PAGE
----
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Mexican Supreme Court Denies Freedom for French Prisoner

Charlotte Cassez (L) and lawyer Franck Berton speak to the media after the announcement by the Mexican courts about the fate of her daughter, Florence Cassez, March 21, 2012.

Mexico's Supreme Court has rejected a plea to release a Frenchwoman serving a 60-year prison sentence for kidnapping, but did not dismiss her claims that her rights were violated.

The court voted 3-2 Wednesday against granting Florence Cassez an immediate release from prison, but four of the justices said the case should be reviewed because of evidence of misconduct by police and prosecutors.

"To me, the fact that she was denied consular assistance is enough justification for there to be granted an order protecting her civil rights, as her rights were violated," said Mexican Supreme Court Justice Olga Sanchez

The 37-year-old Cassez was arrested in 2005 at a ranch near Mexico City with her then-boyfriend, Israel Vallarta, the leader of a notorious kidnapping gang. Police later acknowledged they delayed granting her access to a lawyer and French consular officials. Instead, they forced her to take part in a staged raid that aired live on national television.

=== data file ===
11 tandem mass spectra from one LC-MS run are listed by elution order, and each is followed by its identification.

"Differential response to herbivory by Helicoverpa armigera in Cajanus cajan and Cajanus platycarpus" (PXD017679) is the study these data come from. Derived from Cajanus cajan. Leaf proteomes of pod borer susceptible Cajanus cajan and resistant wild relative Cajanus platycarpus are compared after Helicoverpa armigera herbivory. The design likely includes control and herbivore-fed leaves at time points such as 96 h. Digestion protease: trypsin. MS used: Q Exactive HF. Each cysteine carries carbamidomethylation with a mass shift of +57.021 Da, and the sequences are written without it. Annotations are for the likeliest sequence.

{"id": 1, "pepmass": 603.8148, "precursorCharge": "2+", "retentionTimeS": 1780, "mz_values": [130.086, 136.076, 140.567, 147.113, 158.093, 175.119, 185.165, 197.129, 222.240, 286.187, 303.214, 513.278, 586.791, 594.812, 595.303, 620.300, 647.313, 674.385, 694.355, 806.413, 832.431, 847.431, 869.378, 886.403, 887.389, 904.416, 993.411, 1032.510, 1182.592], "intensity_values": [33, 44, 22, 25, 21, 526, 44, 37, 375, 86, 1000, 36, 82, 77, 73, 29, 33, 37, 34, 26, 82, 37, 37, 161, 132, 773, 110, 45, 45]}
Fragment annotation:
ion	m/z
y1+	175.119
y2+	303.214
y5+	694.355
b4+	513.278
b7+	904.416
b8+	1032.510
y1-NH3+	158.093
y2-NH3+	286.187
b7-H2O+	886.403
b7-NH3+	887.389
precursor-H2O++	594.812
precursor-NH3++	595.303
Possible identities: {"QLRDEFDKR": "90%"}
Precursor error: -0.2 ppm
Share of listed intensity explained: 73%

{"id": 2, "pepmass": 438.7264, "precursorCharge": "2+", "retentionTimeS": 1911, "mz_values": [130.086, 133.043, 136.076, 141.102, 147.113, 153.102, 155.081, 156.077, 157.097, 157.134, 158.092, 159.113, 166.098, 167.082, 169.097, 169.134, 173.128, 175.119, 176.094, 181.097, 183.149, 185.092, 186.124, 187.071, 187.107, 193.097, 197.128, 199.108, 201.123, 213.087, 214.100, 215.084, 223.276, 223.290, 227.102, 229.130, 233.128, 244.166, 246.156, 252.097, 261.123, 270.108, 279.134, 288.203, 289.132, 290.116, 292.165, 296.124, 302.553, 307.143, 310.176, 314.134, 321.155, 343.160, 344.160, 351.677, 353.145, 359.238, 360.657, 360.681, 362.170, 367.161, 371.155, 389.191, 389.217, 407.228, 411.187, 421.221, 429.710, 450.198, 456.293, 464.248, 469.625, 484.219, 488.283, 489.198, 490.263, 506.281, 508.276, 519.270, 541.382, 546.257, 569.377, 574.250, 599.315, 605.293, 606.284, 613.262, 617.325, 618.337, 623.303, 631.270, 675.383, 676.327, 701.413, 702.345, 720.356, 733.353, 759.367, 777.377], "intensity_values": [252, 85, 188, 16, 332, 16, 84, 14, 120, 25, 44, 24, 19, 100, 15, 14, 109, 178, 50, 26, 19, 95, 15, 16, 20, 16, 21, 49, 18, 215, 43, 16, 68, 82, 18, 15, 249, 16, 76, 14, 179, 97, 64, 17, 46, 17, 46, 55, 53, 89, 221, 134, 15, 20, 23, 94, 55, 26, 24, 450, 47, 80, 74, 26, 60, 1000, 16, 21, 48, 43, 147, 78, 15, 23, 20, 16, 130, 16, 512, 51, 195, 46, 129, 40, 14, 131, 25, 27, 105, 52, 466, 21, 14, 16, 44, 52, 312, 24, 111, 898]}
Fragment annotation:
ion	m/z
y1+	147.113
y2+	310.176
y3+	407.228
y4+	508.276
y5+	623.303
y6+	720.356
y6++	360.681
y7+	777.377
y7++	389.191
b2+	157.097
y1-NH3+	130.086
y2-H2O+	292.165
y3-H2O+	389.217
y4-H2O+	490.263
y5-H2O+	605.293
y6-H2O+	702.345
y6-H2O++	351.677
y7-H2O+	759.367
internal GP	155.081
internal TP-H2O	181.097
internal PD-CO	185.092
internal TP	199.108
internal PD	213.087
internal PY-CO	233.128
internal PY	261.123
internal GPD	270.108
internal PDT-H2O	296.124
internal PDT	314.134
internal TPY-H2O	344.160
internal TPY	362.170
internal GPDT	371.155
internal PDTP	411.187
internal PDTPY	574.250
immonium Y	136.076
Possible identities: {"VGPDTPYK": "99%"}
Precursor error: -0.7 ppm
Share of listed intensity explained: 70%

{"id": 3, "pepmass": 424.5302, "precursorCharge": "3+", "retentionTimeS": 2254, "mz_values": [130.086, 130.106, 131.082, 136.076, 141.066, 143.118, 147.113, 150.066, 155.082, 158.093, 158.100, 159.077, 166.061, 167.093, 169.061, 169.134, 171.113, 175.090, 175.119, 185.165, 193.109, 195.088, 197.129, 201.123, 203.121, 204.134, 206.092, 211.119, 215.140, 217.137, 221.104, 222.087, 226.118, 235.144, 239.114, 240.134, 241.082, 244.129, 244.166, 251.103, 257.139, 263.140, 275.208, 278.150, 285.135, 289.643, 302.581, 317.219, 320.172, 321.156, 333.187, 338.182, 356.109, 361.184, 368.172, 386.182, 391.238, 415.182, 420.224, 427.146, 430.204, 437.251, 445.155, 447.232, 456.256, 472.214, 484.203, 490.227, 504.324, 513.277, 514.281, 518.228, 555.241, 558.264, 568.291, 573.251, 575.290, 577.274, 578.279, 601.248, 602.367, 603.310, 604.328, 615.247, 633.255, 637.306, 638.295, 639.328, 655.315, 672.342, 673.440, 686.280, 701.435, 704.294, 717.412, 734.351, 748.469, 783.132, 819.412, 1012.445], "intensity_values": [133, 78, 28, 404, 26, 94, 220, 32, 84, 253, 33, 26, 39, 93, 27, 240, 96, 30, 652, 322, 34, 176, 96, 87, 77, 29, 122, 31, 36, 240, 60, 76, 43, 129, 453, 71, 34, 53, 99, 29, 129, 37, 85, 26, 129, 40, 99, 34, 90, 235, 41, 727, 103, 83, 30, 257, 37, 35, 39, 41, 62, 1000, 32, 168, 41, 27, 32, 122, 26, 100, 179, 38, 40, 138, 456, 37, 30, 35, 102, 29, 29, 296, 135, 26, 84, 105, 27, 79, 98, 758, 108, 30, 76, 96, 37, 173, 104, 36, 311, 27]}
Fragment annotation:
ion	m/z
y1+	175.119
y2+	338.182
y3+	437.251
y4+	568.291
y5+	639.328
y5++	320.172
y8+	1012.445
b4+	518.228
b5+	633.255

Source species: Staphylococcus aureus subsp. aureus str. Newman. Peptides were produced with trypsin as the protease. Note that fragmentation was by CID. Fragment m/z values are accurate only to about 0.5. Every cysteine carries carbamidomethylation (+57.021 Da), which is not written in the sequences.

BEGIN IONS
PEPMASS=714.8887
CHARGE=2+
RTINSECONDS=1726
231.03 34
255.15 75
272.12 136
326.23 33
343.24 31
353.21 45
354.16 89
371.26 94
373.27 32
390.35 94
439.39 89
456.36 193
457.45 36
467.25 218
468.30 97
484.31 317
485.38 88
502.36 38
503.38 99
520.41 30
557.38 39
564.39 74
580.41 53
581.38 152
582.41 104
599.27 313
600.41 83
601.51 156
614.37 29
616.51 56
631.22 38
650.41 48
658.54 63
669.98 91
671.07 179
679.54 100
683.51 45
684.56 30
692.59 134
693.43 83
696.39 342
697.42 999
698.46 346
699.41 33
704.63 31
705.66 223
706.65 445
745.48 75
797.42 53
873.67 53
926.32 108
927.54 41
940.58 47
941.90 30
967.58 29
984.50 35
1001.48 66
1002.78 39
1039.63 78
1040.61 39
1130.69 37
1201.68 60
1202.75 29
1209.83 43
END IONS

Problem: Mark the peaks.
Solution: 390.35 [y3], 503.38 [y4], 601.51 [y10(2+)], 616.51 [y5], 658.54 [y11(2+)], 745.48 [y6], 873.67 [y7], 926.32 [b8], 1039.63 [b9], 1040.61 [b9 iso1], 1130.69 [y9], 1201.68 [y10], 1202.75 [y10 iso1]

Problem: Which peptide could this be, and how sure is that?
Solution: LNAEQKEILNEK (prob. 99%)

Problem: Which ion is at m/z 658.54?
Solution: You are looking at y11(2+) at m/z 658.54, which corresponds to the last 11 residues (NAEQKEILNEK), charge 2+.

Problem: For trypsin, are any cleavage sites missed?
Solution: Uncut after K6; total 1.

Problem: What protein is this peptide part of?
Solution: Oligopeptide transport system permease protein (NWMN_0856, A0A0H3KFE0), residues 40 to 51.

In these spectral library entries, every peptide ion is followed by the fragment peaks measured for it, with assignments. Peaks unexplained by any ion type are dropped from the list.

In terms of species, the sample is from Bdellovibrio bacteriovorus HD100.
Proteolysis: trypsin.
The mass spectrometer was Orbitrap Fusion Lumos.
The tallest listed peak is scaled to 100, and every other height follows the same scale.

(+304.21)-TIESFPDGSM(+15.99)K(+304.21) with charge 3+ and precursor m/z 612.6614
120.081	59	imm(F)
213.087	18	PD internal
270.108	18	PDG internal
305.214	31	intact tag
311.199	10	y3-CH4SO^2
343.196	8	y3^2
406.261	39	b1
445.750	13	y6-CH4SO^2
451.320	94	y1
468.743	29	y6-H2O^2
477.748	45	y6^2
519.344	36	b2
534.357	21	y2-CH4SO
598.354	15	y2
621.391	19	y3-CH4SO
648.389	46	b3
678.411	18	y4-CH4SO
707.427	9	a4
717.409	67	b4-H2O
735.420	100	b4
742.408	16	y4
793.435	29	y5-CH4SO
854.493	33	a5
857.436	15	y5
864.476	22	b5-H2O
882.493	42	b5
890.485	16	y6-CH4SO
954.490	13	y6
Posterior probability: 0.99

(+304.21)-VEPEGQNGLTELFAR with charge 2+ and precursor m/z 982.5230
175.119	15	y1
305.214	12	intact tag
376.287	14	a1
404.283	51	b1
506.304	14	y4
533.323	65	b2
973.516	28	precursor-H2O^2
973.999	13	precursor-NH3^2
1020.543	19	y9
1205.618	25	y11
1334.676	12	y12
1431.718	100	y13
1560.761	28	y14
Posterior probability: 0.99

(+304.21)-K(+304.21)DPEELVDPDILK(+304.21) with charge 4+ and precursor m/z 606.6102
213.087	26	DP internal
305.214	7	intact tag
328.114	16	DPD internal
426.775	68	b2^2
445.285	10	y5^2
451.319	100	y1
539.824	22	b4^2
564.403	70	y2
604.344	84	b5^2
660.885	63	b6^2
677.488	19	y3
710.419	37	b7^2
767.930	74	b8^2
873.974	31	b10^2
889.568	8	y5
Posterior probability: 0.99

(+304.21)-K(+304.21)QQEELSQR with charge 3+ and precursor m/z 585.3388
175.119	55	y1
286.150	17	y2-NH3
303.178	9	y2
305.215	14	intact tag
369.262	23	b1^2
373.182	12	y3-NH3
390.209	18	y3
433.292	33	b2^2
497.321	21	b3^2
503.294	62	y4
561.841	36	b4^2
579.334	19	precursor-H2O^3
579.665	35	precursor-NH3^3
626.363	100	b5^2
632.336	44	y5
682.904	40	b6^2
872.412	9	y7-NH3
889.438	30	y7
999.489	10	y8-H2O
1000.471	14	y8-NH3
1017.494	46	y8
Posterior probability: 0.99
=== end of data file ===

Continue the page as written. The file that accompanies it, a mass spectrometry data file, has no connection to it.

Cassez and the other suspects were arrested hours before the fabricated police raid.

Her lawyer expressed disappointment that she was still in jail, but said the ruling was still a positive development.

"Four justices have recognized the grave violations in the process against Florence Cassez. There are three justices who for now will consider a stay protecting Cassez. What the outcome will be, we still don't know. But I can expect a clear result - that the conviction of Florence Cassez will be annulled. And we will see then how the debate resumes," said attorney Agustin Acostin.

The case has strained relations between Mexico and France, and shed light on the Central American nation's trouble-plagued legal system.

Some information for this report was provided by AP, AFP and Reuters.